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Nov 29 2006

Atheism is responsible for mass murder?

Atheism, not religion, is the real force behind the mass murders of history” is the title of a recent opinion piece posted at the Christian Science Monitor. The author, Dinesh D’Souza, feels that the recent books by Sam Harris, Richard Dawkins and others exaggerate…

“the crimes attributed to religion, while ignoring the greater crimes of secular fanaticism.”

After making that accusation, the author goes on to down-play religious atrocities while making the unsupported assertion that many more people have died in “the name of atheism”. This sort of character assassination is a prime example of why I openly identify myself as an atheist and why I feel that it’s important for us to vigilantly rebut the lies and misinformation spread by fearful zealots. They attempt to prop up their beliefs with fallacious appeals to the dire consequences they’re certain will occur if we reject fanciful claims about gods. Consequences which every bit of evidence continues to refute.

Let’s dig in and expose the lies and fallacies for what they are…

The first major claim is that atheists (specifically Harris and Dawkins) are exaggerating the crimes attributed to religion. In response to this, the author claims that fewer than 25 people were killed in the Salem witch trials and that 10-110,000 died in the Spanish inquisition. If we assume that those numbers are correct, how does that prove his assertion that these atheist authors are exaggerating? Did they use different numbers? Of course not. If they had, the author surely would have provided those numbers to show how exaggerated their claims were.

There were only 12 killed in the Columbine school shooting. Does that mean it wasn’t a tragedy? Is the death toll more critical than the circumstances surrounding the incident? Why does D’Souza think his low-20′s number should diminish, in any way, the nature of the vile injustice committed in Salem?

D’Souza is dangling a red herring in front of us, hoping that we’ll be so distracted by the facts that he’s presented that we’ll completely forget what he’s actually claiming – that atheists misrepresented these facts. Instead of making his case that these atheists are lying, he’s completely missed all the relevant points and opted to simply down-play these injustices as “not so bad” and expands this misdirection with the tired old appeal that these incidents occurred long ago.

I’m not sure why, but when faced with undeniable evidence of the harm caused by religion one common response is that religion “isn’t all bad”. Neither is heroin, but we generally discourage people from becoming regular users who allow it to influence or define the decisions they make. If your most salient defense of your beliefs is that they “aren’t so bad”, you’ve already sold out. You’re either a junky or supporting the dealers who supply junkies.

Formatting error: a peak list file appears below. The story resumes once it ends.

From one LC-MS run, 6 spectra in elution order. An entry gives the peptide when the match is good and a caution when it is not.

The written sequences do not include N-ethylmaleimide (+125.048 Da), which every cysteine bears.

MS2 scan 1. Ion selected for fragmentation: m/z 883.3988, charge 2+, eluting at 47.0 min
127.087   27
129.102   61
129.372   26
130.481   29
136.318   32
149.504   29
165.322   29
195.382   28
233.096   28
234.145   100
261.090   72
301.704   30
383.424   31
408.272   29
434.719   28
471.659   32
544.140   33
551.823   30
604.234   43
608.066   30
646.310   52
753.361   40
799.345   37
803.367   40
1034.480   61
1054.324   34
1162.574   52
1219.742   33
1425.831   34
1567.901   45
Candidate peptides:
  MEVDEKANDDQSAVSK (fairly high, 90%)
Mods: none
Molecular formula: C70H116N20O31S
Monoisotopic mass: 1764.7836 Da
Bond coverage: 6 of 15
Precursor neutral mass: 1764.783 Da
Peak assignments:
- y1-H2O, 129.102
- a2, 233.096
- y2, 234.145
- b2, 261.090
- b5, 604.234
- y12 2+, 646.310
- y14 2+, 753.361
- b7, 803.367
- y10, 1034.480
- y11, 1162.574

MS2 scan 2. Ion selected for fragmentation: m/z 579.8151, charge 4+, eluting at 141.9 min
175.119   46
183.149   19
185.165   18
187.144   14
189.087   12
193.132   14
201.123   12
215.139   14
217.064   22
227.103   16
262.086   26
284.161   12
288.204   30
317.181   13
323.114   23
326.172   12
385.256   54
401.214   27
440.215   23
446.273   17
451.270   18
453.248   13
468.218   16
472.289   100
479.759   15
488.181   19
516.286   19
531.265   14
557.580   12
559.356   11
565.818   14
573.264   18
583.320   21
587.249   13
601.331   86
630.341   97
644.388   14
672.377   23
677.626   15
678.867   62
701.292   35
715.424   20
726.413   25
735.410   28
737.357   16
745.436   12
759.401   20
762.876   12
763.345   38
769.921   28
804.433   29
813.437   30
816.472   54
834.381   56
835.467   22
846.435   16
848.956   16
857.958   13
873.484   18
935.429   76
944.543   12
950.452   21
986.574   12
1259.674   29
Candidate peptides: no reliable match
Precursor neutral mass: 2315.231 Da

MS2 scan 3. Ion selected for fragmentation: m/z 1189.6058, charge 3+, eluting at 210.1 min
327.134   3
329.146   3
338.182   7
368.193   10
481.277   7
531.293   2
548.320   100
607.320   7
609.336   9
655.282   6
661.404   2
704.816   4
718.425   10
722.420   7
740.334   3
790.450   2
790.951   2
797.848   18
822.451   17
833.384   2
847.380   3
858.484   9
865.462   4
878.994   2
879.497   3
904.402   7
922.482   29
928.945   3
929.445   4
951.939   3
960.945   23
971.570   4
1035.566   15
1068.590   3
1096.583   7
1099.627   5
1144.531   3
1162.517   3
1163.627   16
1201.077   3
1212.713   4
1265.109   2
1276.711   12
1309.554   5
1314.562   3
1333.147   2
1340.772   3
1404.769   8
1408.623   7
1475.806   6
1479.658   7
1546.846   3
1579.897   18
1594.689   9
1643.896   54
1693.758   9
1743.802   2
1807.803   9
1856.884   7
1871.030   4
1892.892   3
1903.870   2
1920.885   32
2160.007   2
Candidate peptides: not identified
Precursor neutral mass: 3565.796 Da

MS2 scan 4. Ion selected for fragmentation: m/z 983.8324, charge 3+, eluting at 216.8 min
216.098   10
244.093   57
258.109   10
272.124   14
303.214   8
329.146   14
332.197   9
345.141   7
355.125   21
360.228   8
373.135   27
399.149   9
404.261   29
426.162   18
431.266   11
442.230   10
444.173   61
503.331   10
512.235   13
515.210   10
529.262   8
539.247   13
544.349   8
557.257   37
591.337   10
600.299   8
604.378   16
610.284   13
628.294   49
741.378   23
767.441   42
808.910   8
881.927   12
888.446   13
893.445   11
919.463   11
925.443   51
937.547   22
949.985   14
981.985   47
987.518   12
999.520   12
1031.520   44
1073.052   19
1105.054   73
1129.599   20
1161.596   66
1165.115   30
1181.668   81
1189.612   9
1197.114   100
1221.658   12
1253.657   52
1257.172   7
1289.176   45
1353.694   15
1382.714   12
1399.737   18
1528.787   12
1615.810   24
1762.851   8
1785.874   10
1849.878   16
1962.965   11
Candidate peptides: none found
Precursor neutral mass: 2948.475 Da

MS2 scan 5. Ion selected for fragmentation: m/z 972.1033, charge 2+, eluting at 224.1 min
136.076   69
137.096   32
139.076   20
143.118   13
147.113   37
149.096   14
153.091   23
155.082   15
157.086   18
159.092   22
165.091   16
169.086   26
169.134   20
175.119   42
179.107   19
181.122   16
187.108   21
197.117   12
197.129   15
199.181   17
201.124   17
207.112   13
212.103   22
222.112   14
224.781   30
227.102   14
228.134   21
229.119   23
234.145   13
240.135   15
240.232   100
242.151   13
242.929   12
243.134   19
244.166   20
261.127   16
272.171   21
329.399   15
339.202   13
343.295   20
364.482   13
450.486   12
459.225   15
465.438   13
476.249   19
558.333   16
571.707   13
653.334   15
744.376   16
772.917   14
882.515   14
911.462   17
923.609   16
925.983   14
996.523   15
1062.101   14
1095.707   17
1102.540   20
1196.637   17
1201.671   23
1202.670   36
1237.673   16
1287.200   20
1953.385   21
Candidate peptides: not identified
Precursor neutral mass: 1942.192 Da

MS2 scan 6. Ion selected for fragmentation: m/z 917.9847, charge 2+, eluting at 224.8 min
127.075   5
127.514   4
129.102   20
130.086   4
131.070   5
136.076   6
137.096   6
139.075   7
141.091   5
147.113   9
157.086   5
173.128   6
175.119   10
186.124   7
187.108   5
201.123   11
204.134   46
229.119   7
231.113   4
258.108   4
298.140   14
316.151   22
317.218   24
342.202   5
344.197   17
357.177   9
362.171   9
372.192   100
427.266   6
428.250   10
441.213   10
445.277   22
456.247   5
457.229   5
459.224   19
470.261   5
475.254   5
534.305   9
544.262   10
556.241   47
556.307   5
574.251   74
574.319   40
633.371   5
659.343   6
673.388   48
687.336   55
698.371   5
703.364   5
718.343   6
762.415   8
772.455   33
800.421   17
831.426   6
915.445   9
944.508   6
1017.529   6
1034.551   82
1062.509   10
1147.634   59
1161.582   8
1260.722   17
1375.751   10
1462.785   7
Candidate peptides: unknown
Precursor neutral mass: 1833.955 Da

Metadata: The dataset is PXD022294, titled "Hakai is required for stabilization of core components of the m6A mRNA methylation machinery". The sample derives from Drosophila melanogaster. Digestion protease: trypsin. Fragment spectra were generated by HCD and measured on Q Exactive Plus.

Does Dinesh sincerely believe that Dawkins, Harris and others are actively complaining about the Salem witch trials or Spanish inquisition? I doubt it. It’s more likely that he’s aware of the great social injustices and atrocities that are the direct result of religious belief and has wisely opted not to attempt to defend them. These atheist authors aren’t outraged over centuries-old murders, they’re railing against modern injustices which are the direct result of religious belief. They’re attempting to point out the divisive, destructive and delusional mentality that religion fosters.

The second major claim is that Harris and Dawkins have ignored crimes of secular fanaticism. Based on the points that Mr. D’Souza makes on this issue, I have to conclude that he’s completely in error. Both of those authors have spoken about the sort of crimes he’s referring to and provided clear responses to silly accusations like the following:

“In the name of creating their version of a religion-free utopia, Adolf Hitler, Joseph Stalin, and Mao Zedong produced the kind of mass slaughter that no Inquisitor could possibly match. Collectively these atheist tyrants murdered more than 100 million people.”

Whether or not Hitler was an atheist is a subject of much debate. He repeatedly identified himself as a Catholic both publicly and privately. He was supported by the Catholic church and the Pope described Hitler’s opposition to Russia as “highminded gallantry in defense of the foundations of Christian culture.”

Even if the author is correct about Hitler (a point we have no reason to concede) he lists those men as “atheist tyrants”. Was atheism the justification for their actions? Were these murders done “in the name of atheism”, as the author claims? Absolutely not.